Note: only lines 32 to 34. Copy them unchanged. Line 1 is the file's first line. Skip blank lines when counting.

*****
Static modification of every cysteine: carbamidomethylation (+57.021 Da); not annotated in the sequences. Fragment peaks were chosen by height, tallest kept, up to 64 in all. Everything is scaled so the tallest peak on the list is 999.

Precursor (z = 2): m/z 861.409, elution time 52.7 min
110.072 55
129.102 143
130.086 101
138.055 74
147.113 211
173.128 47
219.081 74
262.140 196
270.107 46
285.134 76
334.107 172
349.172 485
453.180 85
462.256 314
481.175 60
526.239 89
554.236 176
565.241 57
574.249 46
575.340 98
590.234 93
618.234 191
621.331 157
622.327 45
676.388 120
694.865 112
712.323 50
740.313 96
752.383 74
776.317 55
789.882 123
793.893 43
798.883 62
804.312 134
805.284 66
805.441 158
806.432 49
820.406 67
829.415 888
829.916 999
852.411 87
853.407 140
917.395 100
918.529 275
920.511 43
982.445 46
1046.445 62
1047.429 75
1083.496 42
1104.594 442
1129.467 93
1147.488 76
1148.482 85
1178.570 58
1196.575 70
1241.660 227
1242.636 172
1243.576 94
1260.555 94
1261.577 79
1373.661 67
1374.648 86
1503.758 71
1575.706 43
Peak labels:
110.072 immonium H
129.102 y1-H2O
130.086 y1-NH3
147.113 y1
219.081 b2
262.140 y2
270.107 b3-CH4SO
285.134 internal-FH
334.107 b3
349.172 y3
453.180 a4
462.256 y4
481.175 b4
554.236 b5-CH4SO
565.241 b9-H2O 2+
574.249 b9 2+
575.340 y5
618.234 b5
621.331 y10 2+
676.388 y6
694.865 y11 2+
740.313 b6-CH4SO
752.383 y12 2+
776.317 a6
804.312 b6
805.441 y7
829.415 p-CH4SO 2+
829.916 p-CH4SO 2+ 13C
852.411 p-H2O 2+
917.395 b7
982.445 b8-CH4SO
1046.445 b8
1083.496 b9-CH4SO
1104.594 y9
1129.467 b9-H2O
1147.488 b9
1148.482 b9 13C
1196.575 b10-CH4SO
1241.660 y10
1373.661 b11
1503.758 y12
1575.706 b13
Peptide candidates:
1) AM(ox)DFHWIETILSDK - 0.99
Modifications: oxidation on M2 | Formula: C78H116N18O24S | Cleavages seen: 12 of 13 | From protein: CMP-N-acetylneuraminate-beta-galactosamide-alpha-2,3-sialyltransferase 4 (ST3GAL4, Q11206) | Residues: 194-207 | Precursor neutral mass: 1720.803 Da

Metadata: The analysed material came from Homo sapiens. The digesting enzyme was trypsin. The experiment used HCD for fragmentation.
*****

776.317 55
789.882 123
793.893 43